Explore This IssueACEP Now: Vol 40 – No 11 – November 2021
Figure 1: “I’m Sorry” Laws by State. Chris Whissen & Shuttestock.com
I have always strived to apologize when I thought someone was harmed by my actions. This is a lesson taught to children from their earliest days. When children begin to understand right from wrong, a parent will frequently ask the child to say, “I’m sorry,” as part of this developmental process. As children grow and mature, the hope is that they will initiate this behavior on their own. As adults, we begin to say we are sorry for many events, such as loss of a loved one or other tragedies in people’s lives.
This process and basic human quality are unfortunately flipped on their head in the medical world and in the emergency departments in which we all work.
When in the emergency department providing medical care, our human tendency to say we are sorry for tragic events is frequently restrained by the fear of litigation. We ask ourselves, “If I say I am sorry, will they think I am admitting guilt and sue me? Can they use this apology against me in court? Will hospital administration get mad at me for saying I’m sorry?” The questions and anxiety surrounding this can be paralyzing and prevent us from doing what is very likely the right thing. Fortunately, most states have enacted laws to protect the physician saying, “I’m sorry.” They have variable protection, and knowing your state law is crucial. Also, there are institutions such as the Veterans Administration in Lexington, Kentucky, and University of Michigan that have full disclosure of error programs that involve apologizing for the error, root cause analysis on how it happened to prevent future errors, and offer of settlement. However, not all agree that apology laws make a significant decrease in litigation, and some say they can actually increase the incentive to sue when the patients hear the apology and think the clinician has committed malpractice.1,2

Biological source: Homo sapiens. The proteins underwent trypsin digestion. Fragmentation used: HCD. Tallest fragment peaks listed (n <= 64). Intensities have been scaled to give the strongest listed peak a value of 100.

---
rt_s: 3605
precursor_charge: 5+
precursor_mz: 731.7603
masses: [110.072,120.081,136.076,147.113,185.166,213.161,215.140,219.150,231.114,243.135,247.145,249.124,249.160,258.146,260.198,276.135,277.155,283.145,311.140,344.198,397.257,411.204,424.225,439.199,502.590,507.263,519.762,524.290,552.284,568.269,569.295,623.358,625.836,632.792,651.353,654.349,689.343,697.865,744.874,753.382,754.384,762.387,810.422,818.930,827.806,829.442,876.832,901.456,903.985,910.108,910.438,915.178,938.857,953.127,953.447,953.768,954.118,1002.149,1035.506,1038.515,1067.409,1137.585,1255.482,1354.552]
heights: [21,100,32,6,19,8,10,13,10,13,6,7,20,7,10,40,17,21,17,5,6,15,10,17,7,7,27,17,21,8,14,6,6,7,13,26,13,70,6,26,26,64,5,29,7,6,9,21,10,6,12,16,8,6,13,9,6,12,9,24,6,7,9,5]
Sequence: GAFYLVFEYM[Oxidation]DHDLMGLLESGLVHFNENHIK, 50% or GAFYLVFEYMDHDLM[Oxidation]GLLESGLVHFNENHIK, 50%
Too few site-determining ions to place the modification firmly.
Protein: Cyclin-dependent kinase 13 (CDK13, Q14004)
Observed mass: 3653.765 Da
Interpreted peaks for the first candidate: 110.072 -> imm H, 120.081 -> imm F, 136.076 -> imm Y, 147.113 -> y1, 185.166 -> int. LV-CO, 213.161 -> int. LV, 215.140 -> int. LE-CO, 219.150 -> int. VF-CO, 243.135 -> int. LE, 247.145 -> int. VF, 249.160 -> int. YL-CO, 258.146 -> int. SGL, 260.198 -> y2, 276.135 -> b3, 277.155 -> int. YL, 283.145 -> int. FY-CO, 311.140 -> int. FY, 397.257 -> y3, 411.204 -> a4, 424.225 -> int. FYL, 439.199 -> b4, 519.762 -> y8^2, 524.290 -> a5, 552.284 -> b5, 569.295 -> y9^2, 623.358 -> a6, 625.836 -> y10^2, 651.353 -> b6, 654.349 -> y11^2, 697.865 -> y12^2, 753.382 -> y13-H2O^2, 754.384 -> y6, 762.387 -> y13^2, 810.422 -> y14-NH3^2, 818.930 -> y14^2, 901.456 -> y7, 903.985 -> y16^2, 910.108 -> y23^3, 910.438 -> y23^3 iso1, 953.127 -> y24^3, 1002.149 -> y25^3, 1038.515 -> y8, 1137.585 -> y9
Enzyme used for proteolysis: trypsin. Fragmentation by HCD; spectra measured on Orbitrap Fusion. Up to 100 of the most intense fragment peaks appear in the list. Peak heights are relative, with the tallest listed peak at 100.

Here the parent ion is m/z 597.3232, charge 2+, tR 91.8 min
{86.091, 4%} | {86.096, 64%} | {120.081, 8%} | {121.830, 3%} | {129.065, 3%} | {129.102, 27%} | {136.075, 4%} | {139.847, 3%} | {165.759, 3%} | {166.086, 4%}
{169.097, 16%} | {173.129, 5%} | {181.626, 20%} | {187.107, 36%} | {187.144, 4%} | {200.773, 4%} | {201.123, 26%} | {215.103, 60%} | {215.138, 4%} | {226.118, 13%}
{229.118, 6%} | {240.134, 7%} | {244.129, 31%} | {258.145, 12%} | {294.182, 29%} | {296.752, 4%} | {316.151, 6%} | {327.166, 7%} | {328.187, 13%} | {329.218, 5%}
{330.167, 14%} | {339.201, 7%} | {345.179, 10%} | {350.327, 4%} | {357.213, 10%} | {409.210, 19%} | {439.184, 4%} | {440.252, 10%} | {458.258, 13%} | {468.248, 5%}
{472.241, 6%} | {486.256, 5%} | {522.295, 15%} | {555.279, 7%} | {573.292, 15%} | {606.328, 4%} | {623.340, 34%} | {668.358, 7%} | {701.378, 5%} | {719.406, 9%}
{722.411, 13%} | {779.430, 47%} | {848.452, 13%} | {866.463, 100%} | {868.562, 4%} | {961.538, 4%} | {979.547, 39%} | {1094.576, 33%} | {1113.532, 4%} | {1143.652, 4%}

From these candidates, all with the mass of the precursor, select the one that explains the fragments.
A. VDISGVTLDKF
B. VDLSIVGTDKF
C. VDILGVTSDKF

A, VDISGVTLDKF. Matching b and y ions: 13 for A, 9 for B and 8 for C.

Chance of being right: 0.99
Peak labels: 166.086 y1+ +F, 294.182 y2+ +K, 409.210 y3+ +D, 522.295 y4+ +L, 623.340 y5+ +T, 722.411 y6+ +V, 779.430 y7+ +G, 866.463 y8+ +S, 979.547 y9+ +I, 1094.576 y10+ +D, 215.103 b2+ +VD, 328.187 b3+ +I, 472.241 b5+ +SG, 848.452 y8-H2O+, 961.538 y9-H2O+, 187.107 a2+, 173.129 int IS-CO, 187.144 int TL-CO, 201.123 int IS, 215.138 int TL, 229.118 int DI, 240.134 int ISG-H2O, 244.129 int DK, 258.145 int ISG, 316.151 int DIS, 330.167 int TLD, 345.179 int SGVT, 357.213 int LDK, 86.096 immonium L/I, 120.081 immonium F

Medical malpractice rules are almost entirely based on state law because the litigation is done in state courts unless a federal statute is violated. Knowing the laws and practice patterns of your state(s) of practice is critical to understanding your protection around apology laws. The state laws really fall into four general categories: total protection, partial protection, general apology statutes, and no protection.3 We will explore the differences in these categories and discuss the relevant clinical implications of them. Please remember to consult local legal experts for the details on how the written law is applied in your state jurisdiction.